Additional photos of this 1972 Kawasaki H1 are available here for your perusal.
By the mid-1960s, the US had become the world’s largest motorcycle market. American riders were demanding bikes with more horsepower and higher maximum speeds. Kawasaki already had the largest-displacement Japanese machine with their 650 cc four-stroke W series, but it did not fit the niche they were aiming for. Honda had introduced its CB450 in 1965, and four years later the Suzuki T500 Titan/Cobra appeared. Also in development was the Yamaha XS650. So Kawasaki began development on the top secret N100 Plan in 1967.
The goal was to produce a motorcycle with 500 cc displacement that was able to develop 60 hp and have 13-second quarter-mile times, then considered over the achievable limit for a road bike. When announced in 1969, the H1 was factory quoted in the UK motorcycling press as “the fastest and best accelerating road machine ever produced, being capable of 124 mph and 12.4 sec. for the standing start quarter mile“.
This well-preserved 1974 triple has a piston-ported two-stroke engine in a steel-tube cradle frame weighing in at 414lbs wet. The engine is an air-cooled 60hp three-cylinder with a displacement of 499cc, generating 42lbs torque. It also has Mikuni VM 28 mm carburetors, and thyristor-based capacitor discharge. The transmission is a chain driven 5-speed manual. The suspension setup is an Inner spring telescopic front fork, three-position spring preloaded adjustable shock absorber and swing arm on the rear. Front brakes were 296mm disc, with 180mm drum on the rear. In the US, the Mach III proved to be very popular. Motorcyclist magazine said the Mach’s power-to-weight ratio was the “best ever produced in a motorcycle meant to sell to anyone who has the money to purchase it.”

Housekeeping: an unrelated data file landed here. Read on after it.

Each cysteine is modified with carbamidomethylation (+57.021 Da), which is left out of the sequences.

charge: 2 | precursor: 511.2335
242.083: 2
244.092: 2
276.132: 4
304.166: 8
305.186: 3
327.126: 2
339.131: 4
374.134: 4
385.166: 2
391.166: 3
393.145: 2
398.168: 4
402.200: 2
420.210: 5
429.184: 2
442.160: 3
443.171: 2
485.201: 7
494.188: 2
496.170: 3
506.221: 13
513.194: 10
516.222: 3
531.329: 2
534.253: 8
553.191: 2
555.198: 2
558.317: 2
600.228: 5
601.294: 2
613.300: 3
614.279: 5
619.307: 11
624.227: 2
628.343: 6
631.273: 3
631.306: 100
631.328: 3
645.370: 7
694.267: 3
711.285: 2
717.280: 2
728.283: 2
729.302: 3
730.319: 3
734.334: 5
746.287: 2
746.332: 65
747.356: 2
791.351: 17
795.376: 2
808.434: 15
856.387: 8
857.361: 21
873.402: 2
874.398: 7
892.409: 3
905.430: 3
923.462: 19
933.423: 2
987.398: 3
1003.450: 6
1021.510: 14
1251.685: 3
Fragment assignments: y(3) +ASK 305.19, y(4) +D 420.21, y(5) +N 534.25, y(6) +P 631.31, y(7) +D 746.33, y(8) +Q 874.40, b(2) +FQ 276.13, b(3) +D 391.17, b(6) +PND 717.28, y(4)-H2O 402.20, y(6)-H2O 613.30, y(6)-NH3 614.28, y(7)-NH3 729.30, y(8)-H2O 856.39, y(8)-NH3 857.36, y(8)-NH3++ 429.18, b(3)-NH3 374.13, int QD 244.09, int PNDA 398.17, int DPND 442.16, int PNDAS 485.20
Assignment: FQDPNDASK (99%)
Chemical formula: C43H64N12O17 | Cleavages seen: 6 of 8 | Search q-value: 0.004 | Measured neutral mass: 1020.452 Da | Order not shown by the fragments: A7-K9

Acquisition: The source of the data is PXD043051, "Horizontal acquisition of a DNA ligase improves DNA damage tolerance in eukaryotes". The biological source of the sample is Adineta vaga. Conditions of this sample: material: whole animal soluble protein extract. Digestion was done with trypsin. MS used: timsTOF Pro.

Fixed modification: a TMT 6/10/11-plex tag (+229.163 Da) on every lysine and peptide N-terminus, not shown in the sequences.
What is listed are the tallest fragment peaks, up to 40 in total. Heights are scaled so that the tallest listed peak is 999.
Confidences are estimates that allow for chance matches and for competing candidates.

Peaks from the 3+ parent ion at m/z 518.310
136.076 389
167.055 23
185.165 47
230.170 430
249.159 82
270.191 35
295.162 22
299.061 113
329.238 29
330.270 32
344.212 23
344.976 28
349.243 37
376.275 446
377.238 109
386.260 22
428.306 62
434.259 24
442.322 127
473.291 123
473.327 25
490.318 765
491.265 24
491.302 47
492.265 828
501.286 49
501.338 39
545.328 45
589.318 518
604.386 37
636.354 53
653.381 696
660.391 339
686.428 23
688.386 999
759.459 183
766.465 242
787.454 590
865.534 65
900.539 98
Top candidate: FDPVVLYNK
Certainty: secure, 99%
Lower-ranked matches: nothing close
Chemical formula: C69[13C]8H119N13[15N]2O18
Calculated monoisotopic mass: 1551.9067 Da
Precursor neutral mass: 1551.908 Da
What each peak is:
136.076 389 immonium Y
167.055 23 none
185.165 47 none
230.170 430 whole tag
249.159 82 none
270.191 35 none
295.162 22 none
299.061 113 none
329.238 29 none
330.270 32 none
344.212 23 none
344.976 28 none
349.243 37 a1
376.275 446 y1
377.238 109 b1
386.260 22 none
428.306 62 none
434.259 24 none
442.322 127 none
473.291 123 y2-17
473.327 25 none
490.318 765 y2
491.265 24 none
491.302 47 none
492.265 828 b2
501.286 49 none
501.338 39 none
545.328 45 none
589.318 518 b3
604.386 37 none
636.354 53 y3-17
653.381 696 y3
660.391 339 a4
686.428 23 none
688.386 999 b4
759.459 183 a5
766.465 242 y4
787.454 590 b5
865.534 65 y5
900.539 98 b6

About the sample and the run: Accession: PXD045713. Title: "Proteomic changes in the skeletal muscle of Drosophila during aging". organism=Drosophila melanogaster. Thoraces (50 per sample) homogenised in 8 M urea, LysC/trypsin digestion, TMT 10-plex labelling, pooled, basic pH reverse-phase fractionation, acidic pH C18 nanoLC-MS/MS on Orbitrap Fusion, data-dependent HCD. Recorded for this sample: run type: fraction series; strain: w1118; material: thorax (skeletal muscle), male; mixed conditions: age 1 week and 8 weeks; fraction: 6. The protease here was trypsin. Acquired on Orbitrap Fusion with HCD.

The seller acquired this H1 five years ago and stripped this bike down to the bare frame. He then “re-powdercoated everything, installed new wheels + spokes and tires, re-chromed and polished everything that can be done on the bike. The crank was re-done, it has new pistons and rods, and there’s probably less than 5 miles on it.”
In preparation for the listing, the seller had us clean and sync the carbs. Our technician Josh noted that the #2 exhaust is cracked, the chain has a loose master link, the shock is rubbing on its guard, and the chain is rubbing on its guard. He also recommends new spark plug wires and caps.
Currently located at our facility in Santa Monica, California (please make an appointment for an inspection), this Kawasaki is offered on a clean California title with registration current through October 2021.